Failure to register mortgages

The first legal mortgages on the first and second mortgaged properties were not registered in the Land Titles Registry. When Public Finance inquired of the respondent on the status of the mortgages on 8 April 1996, the respondent told them that registration was still pending and that, in any case, both mortgagors wanted to redeem the loans. On 3 May 1996, BNCP gave notices of redemption for the first and second mortgaged properties. However, the two mortgage loans were not redeemed.

On 2 July 1996, Public Finance received a letter from PK Wong & Advani, a firm of solicitors, stating that they acted for the vendors. They stated that Public Finance should remove their caveats over the two mortgaged properties as there was no relationship between the vendors, their clients, and Public Finance. On 5 July 1996, BNCP replied to PK Wong & Advani on behalf of Public Finance stating that the mortgaged properties had been refinanced through Public Finance and that the transactions were pending registration.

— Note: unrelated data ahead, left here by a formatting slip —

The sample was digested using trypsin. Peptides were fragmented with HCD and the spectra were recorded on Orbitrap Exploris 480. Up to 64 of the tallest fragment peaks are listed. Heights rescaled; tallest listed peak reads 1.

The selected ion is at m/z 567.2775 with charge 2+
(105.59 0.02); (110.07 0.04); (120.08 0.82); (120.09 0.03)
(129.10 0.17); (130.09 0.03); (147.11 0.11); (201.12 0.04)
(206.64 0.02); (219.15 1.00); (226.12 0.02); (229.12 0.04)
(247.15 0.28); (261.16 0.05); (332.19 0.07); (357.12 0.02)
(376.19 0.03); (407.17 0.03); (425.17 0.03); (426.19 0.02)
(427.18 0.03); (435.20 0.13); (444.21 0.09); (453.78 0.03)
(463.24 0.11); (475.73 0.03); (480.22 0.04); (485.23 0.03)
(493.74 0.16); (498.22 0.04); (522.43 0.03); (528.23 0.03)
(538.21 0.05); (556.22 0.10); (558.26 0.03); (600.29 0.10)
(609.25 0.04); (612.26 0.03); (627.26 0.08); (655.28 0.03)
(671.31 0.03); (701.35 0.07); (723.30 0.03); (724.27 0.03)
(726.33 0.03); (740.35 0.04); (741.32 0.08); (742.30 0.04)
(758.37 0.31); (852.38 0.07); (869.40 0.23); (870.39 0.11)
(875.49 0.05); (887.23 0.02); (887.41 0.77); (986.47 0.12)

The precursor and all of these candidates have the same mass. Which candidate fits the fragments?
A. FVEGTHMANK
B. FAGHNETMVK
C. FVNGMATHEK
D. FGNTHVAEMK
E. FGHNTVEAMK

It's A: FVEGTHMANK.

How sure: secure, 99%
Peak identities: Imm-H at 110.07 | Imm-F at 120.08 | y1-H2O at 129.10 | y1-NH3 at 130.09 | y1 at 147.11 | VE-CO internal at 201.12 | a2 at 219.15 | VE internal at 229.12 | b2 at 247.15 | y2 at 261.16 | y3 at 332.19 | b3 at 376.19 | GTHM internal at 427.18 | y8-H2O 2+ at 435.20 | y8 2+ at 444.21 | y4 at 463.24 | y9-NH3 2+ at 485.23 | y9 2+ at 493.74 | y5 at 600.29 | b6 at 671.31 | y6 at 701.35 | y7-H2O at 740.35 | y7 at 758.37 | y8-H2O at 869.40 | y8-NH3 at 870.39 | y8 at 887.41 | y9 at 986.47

Public Finance wrote to the respondent and his assistant on 13 August 1996 inquiring on the status of the registration and asking that the matter be urgently resolved by 16 August 1996. They received no reply from the respondent.

On 18 September 1996, Public Finance instructed Piah Tan & Partners (`PTP`) to obtain the relevant documents for registration from BCNP. The next day, PTP asked BNCP to forward the relevant documents to them for the registration of the mortgages, including the following :

(A) duplicate subsidiary strata Certificate of Title;

(B) mortgage in Public Finance`s favour;

(C) total discharge of mortgage;

...